You by your own admission have just confirmed what everyone is speaking about. The problem is the vaccines CONTAIN THE VIRUS!!!!


  8. @Jessica:

    Study: Whooping cough outbreak linked to vaccinated children

    CDC Admits: 2008 Smallpox Outbreak in US Caused by Vaccine

    80% to 90% of WA state pertussis cases are in the vaccinated – Skagit County Health Department

    Myth busted: Vaccinations are not immunizations


  9. Here’s one I always hear: “the toxins in vaccines are in such small amounts that they are not harmful. Your body just flushes them out.” I can never think of an intelligent response to this. Can you help me out here? I’m also one of those who gets too flustered to think of a response in the heat of the moment and can think of a million hours too late. Thanks for the read and th guide!


  10. David, the link you provided from Skagit county, do you know that Skagit County, WA has an unvaxed rate of 10% of kindergartners? Ten percent! With ten percent of children not vaxed, that is putting older children who have waning immunity at risk. That is why we are seeing so many older children with pertussis in Skagit, Whatcom, and Snohomish counties in WA State. Because all three counties have unvaxed rate of 10%.


  11. Jessica, I agree with you.


  12. In response to the above post about the three day old baby dieing from pertussis , I have heard similar stories from MD friends of mine and my question to them was, the baby was three days old and in eligible for a pertussis vaccine, the mother and anyone vaccinated can still act as a carrier for the disease even if they show no or mild symptoms. How is the vaccine making pertussis preventable, for that baby, in any way? It can not. The answer as stated above is breastfeeding, as long a mom is exposed first they baby is realativly safe. My daughter was not vaccinated and will not be. She has been healthy and happy even though my husband and I have contracted colds and even a nasty case of viral pink eye(in spite of sleeping next to me before I knew I had it). Why because she was given my antibodies.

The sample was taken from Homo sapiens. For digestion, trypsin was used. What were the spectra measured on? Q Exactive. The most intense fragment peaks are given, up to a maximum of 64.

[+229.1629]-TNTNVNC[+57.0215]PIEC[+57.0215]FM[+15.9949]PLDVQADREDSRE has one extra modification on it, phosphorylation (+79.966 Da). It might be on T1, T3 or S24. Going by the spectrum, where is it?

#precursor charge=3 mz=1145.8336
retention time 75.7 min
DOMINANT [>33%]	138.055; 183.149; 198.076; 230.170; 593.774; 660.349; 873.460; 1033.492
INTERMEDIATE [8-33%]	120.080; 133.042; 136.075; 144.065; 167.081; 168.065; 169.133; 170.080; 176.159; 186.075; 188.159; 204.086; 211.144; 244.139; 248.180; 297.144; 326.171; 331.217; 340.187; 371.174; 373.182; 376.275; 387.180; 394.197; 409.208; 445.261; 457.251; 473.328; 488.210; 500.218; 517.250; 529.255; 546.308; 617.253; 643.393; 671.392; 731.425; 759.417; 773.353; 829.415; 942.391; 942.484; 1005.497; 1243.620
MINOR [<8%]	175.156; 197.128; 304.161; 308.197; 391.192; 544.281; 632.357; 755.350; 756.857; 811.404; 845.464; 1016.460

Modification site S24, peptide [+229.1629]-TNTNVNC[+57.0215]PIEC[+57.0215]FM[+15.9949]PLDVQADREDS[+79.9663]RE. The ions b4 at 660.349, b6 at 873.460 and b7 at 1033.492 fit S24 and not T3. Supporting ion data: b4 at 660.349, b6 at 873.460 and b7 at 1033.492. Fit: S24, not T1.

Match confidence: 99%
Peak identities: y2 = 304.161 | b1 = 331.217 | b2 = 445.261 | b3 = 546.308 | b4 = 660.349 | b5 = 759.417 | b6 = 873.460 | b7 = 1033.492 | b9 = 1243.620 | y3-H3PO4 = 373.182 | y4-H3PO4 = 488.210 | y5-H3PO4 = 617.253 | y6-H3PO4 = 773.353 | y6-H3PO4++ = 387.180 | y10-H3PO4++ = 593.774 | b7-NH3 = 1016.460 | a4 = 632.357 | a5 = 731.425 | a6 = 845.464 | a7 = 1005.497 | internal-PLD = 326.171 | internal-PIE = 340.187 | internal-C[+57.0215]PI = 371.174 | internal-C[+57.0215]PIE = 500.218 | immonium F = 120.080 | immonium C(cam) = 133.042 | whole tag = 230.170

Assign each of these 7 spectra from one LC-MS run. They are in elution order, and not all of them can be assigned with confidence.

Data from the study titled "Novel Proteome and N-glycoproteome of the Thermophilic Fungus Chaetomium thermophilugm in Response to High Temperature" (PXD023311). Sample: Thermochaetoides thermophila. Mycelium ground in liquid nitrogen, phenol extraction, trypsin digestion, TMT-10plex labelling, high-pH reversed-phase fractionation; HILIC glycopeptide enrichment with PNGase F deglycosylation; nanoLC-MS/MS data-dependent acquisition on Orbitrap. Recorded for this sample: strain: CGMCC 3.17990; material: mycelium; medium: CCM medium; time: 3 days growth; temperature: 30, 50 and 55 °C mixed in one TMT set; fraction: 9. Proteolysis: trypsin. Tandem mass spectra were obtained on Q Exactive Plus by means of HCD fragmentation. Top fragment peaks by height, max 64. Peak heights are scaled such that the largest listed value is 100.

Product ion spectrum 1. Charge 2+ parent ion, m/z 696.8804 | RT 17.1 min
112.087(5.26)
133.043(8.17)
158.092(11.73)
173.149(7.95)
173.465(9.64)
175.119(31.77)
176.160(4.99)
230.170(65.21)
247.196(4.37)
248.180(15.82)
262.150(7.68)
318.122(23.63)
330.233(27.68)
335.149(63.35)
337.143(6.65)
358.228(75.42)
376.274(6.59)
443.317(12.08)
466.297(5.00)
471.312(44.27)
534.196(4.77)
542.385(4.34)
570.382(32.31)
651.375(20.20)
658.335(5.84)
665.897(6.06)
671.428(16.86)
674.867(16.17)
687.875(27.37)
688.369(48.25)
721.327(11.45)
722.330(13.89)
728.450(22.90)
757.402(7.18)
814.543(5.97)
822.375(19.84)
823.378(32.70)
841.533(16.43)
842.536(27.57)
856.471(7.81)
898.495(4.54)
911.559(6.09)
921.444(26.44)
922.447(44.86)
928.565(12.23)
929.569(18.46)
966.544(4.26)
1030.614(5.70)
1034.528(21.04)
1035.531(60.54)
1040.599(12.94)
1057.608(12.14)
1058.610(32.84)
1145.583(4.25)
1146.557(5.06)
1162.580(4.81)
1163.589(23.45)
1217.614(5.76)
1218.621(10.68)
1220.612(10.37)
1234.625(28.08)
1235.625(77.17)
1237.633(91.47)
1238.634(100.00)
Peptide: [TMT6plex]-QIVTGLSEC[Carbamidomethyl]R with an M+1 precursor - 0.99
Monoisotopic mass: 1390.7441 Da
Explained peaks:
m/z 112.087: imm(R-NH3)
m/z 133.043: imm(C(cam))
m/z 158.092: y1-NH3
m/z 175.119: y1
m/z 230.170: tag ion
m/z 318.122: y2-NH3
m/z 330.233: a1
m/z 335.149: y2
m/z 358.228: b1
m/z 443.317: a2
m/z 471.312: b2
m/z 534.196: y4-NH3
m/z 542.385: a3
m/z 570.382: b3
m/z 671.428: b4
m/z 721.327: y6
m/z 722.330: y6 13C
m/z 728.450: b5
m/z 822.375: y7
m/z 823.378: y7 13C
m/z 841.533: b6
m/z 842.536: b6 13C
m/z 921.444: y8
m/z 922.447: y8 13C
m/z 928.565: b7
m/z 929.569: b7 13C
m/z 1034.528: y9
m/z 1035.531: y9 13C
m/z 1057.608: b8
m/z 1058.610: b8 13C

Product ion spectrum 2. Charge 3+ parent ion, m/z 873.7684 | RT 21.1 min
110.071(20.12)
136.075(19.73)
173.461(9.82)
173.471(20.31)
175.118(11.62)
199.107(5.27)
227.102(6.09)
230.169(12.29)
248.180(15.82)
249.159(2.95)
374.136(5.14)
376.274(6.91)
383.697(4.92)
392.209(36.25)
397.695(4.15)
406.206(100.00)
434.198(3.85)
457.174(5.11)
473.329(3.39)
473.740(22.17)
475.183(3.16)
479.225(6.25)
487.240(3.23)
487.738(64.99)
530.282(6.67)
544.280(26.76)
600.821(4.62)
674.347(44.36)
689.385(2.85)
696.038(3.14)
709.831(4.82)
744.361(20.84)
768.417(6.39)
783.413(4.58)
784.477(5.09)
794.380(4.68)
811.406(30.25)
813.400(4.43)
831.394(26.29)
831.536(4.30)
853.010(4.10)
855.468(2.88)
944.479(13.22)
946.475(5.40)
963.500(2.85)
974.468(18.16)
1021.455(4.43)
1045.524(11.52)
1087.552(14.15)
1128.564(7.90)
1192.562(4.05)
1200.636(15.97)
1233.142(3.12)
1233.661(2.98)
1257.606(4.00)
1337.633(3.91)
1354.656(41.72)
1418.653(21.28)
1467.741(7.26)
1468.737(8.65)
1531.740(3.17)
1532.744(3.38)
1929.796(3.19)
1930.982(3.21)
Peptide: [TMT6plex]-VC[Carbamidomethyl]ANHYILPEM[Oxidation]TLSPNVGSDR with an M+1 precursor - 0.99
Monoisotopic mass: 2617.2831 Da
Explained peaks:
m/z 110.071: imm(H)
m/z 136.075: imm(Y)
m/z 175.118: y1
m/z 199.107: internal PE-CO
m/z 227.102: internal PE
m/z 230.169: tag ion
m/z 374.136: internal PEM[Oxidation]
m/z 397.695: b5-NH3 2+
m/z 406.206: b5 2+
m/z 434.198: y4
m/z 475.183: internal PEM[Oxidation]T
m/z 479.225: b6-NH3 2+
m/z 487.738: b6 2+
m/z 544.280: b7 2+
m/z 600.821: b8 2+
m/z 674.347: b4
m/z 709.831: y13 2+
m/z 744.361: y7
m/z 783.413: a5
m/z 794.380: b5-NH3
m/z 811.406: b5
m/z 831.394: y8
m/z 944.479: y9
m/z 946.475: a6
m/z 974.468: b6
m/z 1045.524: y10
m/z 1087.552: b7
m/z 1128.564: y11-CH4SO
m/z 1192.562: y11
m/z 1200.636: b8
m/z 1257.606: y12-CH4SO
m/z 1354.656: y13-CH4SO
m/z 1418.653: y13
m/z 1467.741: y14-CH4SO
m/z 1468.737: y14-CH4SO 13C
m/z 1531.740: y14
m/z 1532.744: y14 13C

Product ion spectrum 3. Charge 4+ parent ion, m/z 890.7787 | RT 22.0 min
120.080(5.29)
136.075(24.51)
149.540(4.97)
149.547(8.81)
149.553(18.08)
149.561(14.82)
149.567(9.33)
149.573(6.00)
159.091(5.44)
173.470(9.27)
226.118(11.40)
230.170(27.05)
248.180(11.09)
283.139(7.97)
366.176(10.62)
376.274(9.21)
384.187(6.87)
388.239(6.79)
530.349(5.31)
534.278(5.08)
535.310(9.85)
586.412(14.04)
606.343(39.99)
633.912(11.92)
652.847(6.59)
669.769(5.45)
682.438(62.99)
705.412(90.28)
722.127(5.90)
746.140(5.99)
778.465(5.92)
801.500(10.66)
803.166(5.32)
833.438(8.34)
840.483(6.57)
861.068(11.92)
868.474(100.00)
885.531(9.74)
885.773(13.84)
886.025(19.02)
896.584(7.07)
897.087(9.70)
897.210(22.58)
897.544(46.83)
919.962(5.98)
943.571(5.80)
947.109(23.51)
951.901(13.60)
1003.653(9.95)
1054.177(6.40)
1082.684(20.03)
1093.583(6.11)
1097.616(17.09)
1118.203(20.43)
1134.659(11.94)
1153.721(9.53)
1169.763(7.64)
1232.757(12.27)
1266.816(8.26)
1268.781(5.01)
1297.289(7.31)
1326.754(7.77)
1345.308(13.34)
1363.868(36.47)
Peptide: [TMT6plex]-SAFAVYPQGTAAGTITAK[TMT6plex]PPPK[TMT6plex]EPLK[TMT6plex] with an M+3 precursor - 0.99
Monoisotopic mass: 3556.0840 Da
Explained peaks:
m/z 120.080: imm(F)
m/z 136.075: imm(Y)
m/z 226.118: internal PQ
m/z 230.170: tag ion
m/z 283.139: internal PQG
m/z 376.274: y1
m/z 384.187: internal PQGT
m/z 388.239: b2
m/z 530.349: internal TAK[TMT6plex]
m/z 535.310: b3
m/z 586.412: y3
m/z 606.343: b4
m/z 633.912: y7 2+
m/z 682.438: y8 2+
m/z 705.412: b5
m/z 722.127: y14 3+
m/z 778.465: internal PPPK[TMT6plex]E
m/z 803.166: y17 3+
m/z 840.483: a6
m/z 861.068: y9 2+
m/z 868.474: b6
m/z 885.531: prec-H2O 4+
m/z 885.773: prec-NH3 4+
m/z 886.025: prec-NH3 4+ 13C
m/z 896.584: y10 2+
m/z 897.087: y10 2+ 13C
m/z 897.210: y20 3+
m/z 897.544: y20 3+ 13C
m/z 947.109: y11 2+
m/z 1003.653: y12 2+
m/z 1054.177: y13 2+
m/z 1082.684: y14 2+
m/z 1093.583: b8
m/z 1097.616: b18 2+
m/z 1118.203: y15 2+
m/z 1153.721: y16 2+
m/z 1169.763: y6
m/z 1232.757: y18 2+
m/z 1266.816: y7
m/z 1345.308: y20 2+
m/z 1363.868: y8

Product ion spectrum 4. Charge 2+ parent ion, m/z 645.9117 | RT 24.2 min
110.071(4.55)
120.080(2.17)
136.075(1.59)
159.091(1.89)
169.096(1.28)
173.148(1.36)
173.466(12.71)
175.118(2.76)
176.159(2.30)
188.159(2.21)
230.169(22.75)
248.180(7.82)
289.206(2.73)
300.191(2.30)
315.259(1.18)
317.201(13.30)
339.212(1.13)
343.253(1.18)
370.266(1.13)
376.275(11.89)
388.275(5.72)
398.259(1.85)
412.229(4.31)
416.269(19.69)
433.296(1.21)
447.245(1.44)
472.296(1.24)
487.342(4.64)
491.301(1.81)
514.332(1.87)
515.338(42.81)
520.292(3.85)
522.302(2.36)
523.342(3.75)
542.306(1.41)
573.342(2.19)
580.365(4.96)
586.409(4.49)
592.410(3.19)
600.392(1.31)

13. Jessidca…I mean seriously. Not trying to seem derogatory but parent cocooning for protection against pertussis is being renounced all over because of it’s complete failure rates. If cocooning doesn’t work, and the baby was only 3 days old, this was an unpreventable death. Unfortunately, we cannot completely eradicate disease. That is a very poor argument and also very predictable….you’ve had scare tactis embedded into your brain.


  14. One of my closest friends is a Vaccine Pusher, and I explained to her politely that it was my choice to whether to vaccinate or not and that my sister who had been vaccinated fully had measles three times as a child.

    Also, personally, both myself and my daughters father have cousins who were vaccinated and then suffered autistic-like issues.


  15. I’m soooo glad to meet people who see things my way! Thank you so much for this post; well said!


  16. I’m so tired of the people who say I’m hurting their children by not vaccinating my children. I usually tell them that vaccines aren’t fully protective and aren’t a panacea. If they were there’d be no epidemics EVER, because the percentage of un vaxed children is not equal to epidemic percentages EVER.